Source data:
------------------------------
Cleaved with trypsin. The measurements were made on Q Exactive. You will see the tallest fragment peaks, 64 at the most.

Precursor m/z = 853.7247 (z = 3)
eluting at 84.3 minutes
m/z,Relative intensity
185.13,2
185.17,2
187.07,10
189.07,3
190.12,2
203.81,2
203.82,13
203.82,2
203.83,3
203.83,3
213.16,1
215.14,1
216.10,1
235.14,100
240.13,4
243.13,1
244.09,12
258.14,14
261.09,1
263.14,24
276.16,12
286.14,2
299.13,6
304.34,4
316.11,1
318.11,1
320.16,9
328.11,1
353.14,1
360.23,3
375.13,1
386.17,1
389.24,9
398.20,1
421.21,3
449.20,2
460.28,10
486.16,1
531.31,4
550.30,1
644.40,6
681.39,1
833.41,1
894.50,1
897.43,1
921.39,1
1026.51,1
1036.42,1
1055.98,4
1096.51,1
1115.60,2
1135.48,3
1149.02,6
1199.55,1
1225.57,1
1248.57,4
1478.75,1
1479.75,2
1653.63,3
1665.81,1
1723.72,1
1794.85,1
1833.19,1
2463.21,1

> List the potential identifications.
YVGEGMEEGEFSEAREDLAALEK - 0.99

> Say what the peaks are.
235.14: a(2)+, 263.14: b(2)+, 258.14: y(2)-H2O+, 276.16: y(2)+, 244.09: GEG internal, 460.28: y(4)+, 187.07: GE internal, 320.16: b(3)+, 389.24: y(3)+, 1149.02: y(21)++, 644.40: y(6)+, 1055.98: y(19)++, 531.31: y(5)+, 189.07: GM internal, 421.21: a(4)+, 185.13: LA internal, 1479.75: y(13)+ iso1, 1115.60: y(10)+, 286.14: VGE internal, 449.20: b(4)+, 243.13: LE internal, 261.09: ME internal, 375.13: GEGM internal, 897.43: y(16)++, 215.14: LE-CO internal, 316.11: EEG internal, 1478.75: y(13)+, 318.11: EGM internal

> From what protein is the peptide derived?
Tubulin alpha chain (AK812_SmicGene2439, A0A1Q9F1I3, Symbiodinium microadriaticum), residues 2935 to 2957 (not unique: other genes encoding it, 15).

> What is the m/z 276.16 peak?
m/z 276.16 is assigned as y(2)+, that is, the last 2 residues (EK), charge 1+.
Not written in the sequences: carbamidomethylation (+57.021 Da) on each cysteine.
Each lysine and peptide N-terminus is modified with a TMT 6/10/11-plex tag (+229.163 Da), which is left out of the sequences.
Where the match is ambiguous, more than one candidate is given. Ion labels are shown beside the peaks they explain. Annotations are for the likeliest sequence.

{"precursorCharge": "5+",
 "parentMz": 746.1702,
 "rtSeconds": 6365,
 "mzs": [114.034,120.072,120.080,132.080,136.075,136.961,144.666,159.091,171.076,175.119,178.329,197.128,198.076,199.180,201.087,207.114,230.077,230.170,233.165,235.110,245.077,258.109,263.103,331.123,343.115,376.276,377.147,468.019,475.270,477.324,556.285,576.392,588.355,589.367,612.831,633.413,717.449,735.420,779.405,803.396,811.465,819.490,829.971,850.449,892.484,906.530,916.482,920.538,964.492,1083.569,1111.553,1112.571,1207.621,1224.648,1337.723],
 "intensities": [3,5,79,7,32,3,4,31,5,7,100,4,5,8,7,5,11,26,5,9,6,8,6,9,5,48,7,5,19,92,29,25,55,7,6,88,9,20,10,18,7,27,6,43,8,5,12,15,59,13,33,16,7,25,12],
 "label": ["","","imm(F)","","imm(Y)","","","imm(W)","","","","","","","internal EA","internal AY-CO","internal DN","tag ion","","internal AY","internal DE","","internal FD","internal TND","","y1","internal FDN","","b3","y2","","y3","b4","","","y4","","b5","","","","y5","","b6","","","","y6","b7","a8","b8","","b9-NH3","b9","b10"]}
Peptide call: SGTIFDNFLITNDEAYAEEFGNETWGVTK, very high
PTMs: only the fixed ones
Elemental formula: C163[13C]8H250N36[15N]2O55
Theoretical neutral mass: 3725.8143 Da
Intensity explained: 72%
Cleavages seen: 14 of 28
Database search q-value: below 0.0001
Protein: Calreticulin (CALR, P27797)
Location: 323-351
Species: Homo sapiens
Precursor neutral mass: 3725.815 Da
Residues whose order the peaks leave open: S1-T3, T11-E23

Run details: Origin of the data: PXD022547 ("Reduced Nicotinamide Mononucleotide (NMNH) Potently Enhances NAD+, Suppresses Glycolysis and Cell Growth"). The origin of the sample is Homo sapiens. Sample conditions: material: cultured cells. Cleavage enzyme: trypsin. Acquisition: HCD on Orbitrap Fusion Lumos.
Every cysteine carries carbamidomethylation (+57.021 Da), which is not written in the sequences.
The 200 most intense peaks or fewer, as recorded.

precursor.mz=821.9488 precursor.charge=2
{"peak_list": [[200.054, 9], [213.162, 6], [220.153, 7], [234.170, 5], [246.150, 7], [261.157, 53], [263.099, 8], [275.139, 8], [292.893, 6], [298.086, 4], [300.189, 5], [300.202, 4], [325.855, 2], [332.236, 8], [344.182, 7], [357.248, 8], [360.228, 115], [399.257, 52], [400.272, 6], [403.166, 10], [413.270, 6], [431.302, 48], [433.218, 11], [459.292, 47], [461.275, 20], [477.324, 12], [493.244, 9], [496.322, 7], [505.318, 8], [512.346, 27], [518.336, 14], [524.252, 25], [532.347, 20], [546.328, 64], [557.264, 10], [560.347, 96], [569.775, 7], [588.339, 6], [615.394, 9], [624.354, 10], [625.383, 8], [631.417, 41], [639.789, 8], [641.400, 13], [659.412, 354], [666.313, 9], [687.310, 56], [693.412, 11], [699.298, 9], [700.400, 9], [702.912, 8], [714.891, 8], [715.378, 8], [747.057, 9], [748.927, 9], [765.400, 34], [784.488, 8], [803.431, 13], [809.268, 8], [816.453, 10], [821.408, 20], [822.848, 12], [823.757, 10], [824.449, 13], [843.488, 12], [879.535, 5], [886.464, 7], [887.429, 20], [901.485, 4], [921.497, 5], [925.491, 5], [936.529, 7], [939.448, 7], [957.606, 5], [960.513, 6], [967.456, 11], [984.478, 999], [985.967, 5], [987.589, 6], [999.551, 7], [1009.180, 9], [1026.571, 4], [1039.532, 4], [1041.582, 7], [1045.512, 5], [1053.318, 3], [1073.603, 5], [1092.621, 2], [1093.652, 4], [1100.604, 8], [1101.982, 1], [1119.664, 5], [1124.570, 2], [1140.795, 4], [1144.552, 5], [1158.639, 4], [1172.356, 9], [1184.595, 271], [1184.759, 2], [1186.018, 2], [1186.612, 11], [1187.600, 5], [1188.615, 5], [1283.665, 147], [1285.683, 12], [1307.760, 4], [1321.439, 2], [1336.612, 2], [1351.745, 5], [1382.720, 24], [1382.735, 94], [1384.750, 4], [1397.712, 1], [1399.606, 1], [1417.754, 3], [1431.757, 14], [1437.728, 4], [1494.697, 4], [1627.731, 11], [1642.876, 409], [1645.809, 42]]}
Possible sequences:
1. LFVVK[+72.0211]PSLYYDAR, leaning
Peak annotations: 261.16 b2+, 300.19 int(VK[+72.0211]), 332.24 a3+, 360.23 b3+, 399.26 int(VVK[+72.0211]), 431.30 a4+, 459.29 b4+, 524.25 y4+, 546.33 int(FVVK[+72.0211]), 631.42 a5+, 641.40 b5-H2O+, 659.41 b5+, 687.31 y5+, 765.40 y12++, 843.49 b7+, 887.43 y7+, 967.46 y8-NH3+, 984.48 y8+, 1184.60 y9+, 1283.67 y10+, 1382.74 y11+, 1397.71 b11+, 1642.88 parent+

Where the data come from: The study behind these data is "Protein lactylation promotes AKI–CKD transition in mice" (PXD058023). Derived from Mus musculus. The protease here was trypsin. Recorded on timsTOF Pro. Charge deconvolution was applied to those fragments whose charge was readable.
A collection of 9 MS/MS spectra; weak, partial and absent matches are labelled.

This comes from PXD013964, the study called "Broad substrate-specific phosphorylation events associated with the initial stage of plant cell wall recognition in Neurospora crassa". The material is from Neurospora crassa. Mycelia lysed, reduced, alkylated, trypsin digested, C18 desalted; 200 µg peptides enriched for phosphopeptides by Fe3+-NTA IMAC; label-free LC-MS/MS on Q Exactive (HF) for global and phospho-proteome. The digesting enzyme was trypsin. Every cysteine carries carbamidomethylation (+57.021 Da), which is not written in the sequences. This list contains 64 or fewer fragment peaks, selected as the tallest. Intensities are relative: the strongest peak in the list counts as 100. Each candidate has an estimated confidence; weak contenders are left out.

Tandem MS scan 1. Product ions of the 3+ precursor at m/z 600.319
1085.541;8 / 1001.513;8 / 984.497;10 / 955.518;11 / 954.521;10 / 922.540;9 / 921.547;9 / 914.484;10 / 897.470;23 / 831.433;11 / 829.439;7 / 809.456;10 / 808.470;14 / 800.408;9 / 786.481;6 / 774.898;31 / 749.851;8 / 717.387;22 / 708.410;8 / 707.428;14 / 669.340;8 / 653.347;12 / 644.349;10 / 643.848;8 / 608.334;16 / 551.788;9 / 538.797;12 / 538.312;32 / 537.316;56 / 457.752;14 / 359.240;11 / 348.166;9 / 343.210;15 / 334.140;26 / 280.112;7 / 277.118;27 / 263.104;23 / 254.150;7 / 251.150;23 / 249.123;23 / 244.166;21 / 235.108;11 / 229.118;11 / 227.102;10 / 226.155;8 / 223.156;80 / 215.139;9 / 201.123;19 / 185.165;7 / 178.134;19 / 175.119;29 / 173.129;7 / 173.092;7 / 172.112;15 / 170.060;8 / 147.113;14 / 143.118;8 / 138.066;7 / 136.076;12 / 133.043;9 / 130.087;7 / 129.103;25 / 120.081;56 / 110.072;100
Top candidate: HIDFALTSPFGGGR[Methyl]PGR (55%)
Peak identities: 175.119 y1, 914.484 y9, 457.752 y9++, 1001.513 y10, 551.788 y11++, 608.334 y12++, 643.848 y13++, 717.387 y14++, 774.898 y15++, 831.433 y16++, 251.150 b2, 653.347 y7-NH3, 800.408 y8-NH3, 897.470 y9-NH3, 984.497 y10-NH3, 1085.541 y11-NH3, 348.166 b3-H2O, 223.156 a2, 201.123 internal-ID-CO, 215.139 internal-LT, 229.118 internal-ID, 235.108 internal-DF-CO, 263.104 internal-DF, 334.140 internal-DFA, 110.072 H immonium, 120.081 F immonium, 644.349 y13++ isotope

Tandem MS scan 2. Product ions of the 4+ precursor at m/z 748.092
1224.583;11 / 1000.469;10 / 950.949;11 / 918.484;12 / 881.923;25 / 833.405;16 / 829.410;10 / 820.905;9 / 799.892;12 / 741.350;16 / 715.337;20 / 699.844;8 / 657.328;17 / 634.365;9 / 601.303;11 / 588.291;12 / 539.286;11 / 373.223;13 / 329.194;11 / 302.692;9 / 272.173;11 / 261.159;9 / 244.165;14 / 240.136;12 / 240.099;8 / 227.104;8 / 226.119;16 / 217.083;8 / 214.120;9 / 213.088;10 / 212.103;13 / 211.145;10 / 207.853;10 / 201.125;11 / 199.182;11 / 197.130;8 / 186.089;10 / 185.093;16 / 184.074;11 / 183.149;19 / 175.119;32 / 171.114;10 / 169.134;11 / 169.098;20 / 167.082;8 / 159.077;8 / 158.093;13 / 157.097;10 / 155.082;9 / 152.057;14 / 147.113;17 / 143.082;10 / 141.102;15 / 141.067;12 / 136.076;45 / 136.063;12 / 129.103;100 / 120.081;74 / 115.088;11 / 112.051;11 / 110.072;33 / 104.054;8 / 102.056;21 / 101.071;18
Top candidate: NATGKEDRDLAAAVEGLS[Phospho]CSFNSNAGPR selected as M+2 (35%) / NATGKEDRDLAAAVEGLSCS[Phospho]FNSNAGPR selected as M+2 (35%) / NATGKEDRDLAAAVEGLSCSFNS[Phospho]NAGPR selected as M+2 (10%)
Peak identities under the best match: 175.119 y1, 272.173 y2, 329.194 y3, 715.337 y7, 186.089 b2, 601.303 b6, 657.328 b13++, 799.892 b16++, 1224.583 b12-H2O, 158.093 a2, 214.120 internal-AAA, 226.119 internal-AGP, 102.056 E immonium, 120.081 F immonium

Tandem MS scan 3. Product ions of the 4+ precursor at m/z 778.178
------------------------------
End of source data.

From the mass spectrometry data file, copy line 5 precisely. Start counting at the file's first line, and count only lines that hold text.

185.13,2